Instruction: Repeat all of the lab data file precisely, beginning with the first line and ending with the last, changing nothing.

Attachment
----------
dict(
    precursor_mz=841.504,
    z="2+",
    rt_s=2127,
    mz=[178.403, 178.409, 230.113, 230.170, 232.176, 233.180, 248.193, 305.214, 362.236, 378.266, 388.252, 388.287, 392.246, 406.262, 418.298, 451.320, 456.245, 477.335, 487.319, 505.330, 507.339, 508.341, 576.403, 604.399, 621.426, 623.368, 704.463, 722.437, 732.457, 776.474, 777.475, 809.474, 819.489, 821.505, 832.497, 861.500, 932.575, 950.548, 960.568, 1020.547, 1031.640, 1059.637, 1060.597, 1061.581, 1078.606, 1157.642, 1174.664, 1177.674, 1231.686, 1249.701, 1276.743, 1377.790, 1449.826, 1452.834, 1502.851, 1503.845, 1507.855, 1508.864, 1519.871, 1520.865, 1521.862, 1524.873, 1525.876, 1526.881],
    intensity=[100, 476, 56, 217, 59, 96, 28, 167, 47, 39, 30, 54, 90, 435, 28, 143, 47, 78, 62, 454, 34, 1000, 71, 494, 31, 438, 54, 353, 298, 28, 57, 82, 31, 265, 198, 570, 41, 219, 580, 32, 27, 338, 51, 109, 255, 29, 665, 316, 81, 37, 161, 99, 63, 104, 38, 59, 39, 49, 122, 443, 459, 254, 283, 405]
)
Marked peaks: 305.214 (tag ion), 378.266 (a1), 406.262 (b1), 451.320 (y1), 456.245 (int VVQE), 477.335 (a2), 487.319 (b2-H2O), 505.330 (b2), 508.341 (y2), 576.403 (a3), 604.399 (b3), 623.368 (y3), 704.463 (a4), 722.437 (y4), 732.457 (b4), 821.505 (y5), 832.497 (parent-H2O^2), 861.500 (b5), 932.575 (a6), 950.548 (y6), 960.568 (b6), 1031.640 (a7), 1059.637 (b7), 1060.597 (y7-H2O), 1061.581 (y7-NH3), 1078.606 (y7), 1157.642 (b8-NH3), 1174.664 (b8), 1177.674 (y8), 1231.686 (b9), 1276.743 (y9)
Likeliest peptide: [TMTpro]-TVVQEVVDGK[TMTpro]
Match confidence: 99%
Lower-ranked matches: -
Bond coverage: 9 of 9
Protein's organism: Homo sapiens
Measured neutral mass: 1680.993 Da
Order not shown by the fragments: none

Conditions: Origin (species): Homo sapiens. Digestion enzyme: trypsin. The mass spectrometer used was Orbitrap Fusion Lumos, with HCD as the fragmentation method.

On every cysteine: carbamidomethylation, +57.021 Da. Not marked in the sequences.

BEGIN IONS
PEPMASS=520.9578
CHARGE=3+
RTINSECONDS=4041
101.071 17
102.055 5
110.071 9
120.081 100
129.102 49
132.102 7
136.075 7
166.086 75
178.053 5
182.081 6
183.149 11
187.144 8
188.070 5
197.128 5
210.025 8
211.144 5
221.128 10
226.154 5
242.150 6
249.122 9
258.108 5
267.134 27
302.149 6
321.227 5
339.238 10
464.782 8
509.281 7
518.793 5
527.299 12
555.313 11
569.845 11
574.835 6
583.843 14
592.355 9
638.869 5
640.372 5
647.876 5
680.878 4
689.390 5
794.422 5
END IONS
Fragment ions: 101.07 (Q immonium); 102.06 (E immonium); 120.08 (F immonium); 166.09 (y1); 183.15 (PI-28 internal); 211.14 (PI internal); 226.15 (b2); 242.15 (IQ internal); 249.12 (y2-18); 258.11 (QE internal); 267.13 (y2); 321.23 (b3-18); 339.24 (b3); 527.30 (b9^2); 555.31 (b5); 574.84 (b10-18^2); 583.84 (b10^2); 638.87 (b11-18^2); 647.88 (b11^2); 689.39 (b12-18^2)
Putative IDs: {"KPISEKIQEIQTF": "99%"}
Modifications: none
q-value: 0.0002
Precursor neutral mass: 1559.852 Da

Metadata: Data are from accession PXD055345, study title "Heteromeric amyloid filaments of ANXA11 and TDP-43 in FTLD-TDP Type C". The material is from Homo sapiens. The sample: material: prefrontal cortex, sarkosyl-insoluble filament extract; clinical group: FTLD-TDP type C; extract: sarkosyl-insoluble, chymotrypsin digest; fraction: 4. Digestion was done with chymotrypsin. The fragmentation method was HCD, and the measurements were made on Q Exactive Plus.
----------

dict(
    precursor_mz=841.504,
    z="2+",
    rt_s=2127,
    mz=[178.403, 178.409, 230.113, 230.170, 232.176, 233.180, 248.193, 305.214, 362.236, 378.266, 388.252, 388.287, 392.246, 406.262, 418.298, 451.320, 456.245, 477.335, 487.319, 505.330, 507.339, 508.341, 576.403, 604.399, 621.426, 623.368, 704.463, 722.437, 732.457, 776.474, 777.475, 809.474, 819.489, 821.505, 832.497, 861.500, 932.575, 950.548, 960.568, 1020.547, 1031.640, 1059.637, 1060.597, 1061.581, 1078.606, 1157.642, 1174.664, 1177.674, 1231.686, 1249.701, 1276.743, 1377.790, 1449.826, 1452.834, 1502.851, 1503.845, 1507.855, 1508.864, 1519.871, 1520.865, 1521.862, 1524.873, 1525.876, 1526.881],
    intensity=[100, 476, 56, 217, 59, 96, 28, 167, 47, 39, 30, 54, 90, 435, 28, 143, 47, 78, 62, 454, 34, 1000, 71, 494, 31, 438, 54, 353, 298, 28, 57, 82, 31, 265, 198, 570, 41, 219, 580, 32, 27, 338, 51, 109, 255, 29, 665, 316, 81, 37, 161, 99, 63, 104, 38, 59, 39, 49, 122, 443, 459, 254, 283, 405]
)
Marked peaks: 305.214 (tag ion), 378.266 (a1), 406.262 (b1), 451.320 (y1), 456.245 (int VVQE), 477.335 (a2), 487.319 (b2-H2O), 505.330 (b2), 508.341 (y2), 576.403 (a3), 604.399 (b3), 623.368 (y3), 704.463 (a4), 722.437 (y4), 732.457 (b4), 821.505 (y5), 832.497 (parent-H2O^2), 861.500 (b5), 932.575 (a6), 950.548 (y6), 960.568 (b6), 1031.640 (a7), 1059.637 (b7), 1060.597 (y7-H2O), 1061.581 (y7-NH3), 1078.606 (y7), 1157.642 (b8-NH3), 1174.664 (b8), 1177.674 (y8), 1231.686 (b9), 1276.743 (y9)
Likeliest peptide: [TMTpro]-TVVQEVVDGK[TMTpro]
Match confidence: 99%
Lower-ranked matches: -
Bond coverage: 9 of 9
Protein's organism: Homo sapiens
Measured neutral mass: 1680.993 Da
Order not shown by the fragments: none

Conditions: Origin (species): Homo sapiens. Digestion enzyme: trypsin. The mass spectrometer used was Orbitrap Fusion Lumos, with HCD as the fragmentation method.

On every cysteine: carbamidomethylation, +57.021 Da. Not marked in the sequences.

BEGIN IONS
PEPMASS=520.9578
CHARGE=3+
RTINSECONDS=4041
101.071 17
102.055 5
110.071 9
120.081 100
129.102 49
132.102 7
136.075 7
166.086 75
178.053 5
182.081 6
183.149 11
187.144 8
188.070 5
197.128 5
210.025 8
211.144 5
221.128 10
226.154 5
242.150 6
249.122 9
258.108 5
267.134 27
302.149 6
321.227 5
339.238 10
464.782 8
509.281 7
518.793 5
527.299 12
555.313 11
569.845 11
574.835 6
583.843 14
592.355 9
638.869 5
640.372 5
647.876 5
680.878 4
689.390 5
794.422 5
END IONS
Fragment ions: 101.07 (Q immonium); 102.06 (E immonium); 120.08 (F immonium); 166.09 (y1); 183.15 (PI-28 internal); 211.14 (PI internal); 226.15 (b2); 242.15 (IQ internal); 249.12 (y2-18); 258.11 (QE internal); 267.13 (y2); 321.23 (b3-18); 339.24 (b3); 527.30 (b9^2); 555.31 (b5); 574.84 (b10-18^2); 583.84 (b10^2); 638.87 (b11-18^2); 647.88 (b11^2); 689.39 (b12-18^2)
Putative IDs: {"KPISEKIQEIQTF": "99%"}
Modifications: none
q-value: 0.0002
Precursor neutral mass: 1559.852 Da

Metadata: Data are from accession PXD055345, study title "Heteromeric amyloid filaments of ANXA11 and TDP-43 in FTLD-TDP Type C". The material is from Homo sapiens. The sample: material: prefrontal cortex, sarkosyl-insoluble filament extract; clinical group: FTLD-TDP type C; extract: sarkosyl-insoluble, chymotrypsin digest; fraction: 4. Digestion was done with chymotrypsin. The fragmentation method was HCD, and the measurements were made on Q Exactive Plus.